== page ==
Let's go back in time. It's 1839. Austin’s a brand new baby, the capitol is a one-story building at the corner of 8th Street and Colorado, the Austin City Gazette costs $5 for a yearly subscription, and Lamar is the President of the Republic of Texas, not an overly-congested thoroughfare.
While all that may sound antiquated, there was something else in Austin that only recently has been considered a fresh, previously unheard of idea: geographic representation.
While 10-1 media coverage and campaign rhetoric may tell you differently, Austinites voted for their aldermen from their neighborhood from 1840 until 1909.
Back then, the young city didn't have much, says Mike Miller of the Austin History Center.
“There was the temporary capitol, the president's house – which fell down like two years later. They had to build a land office to hold the land records because, basically the core of the state government had to do with land records, because the country at the time,” Miller says. “It was a country at the time – had no money but it had land. That was the only wealth that Texas had.”
With little wealth and lots of land, some big decisions awaited a young Austin. One of them was what type of government the city of Austin would have. The decision was to break the city up into districts – they called them wards back then, and there were eight of them
But, eight wards shortly turned into 10 because Austin was growing rapidly. Does that sound familiar?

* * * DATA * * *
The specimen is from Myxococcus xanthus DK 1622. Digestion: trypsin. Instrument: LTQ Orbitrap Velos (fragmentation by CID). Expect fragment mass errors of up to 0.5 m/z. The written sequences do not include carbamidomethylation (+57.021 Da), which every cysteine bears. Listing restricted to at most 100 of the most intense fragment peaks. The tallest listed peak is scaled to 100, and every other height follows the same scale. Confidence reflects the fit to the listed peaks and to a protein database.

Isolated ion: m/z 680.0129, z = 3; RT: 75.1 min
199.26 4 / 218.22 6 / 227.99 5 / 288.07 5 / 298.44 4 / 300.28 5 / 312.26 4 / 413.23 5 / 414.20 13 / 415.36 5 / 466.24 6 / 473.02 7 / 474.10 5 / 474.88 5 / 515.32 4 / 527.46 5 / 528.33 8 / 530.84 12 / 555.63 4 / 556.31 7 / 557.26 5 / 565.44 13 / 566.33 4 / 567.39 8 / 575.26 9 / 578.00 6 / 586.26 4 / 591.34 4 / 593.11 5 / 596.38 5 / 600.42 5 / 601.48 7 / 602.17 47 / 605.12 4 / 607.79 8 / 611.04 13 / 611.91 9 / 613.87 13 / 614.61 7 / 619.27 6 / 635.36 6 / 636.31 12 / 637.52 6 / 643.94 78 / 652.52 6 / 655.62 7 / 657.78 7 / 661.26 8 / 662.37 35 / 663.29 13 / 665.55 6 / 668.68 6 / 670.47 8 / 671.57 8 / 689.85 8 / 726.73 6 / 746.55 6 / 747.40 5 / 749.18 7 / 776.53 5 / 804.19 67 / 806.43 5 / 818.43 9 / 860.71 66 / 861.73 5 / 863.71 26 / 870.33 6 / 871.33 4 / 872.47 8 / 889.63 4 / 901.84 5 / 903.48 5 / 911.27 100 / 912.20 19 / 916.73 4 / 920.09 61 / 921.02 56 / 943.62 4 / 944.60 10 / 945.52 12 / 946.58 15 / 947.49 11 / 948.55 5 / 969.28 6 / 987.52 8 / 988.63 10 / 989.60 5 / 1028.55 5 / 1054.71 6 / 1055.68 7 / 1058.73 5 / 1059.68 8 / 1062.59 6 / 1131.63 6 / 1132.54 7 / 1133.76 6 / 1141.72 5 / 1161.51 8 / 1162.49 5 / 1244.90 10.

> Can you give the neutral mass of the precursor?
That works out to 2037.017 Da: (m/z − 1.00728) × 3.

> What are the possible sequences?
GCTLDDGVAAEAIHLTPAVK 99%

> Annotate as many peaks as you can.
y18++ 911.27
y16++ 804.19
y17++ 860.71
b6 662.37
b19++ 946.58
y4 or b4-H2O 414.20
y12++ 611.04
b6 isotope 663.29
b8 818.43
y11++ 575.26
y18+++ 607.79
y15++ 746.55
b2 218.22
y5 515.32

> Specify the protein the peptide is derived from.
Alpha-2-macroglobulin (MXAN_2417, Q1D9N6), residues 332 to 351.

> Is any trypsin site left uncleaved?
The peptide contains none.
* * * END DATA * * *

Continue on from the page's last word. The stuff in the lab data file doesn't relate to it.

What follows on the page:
Each of the 10 wards elected an alderman and the mayor was elected citywide. As a young city, Austin experimented and struggled to find its best form of government – its identity, sort of speak.
“In 1884, with the same 10 wards, they elected 2 alderman from each ward. So, we had 20 alderman and a mayor,” Miller says.
And that was when Austin’s population was less than 20,000.
Urban Management Emeritus Professor from UT Austin Terrell Blodgett says, no matter how much representation a part of town had, outside of city offices people were unhappy.
“Because, it lead to people there maybe feeling that they'd been left out in the governmental process, left out of improvement projects,” Blodgett says.
If you dig into some documents at the Austin History Center, you'll see how some wards were disproportionally favored, say, with a fire station and other services, while other wards were disproportionally neglected.
By 1909, a more seasoned Austin opted for an all at-large system. It made more sense to have every alderman and the mayor focused on the entire city.
But, that didn’t get rid of that feeling of some parts of town being neglected.
"And so, a lot of the concerns that lead to 10-1, they weren't new,” Miller says. “These are things that Austinites were talking about 100 years ago.”
December 27th is Austin's birthday. This year it’ll be 175.
Soon after the birthday celebrations, there will be a brand new city council – one elected by districts just like it was at the beginning. You might say everything that’s old is new again.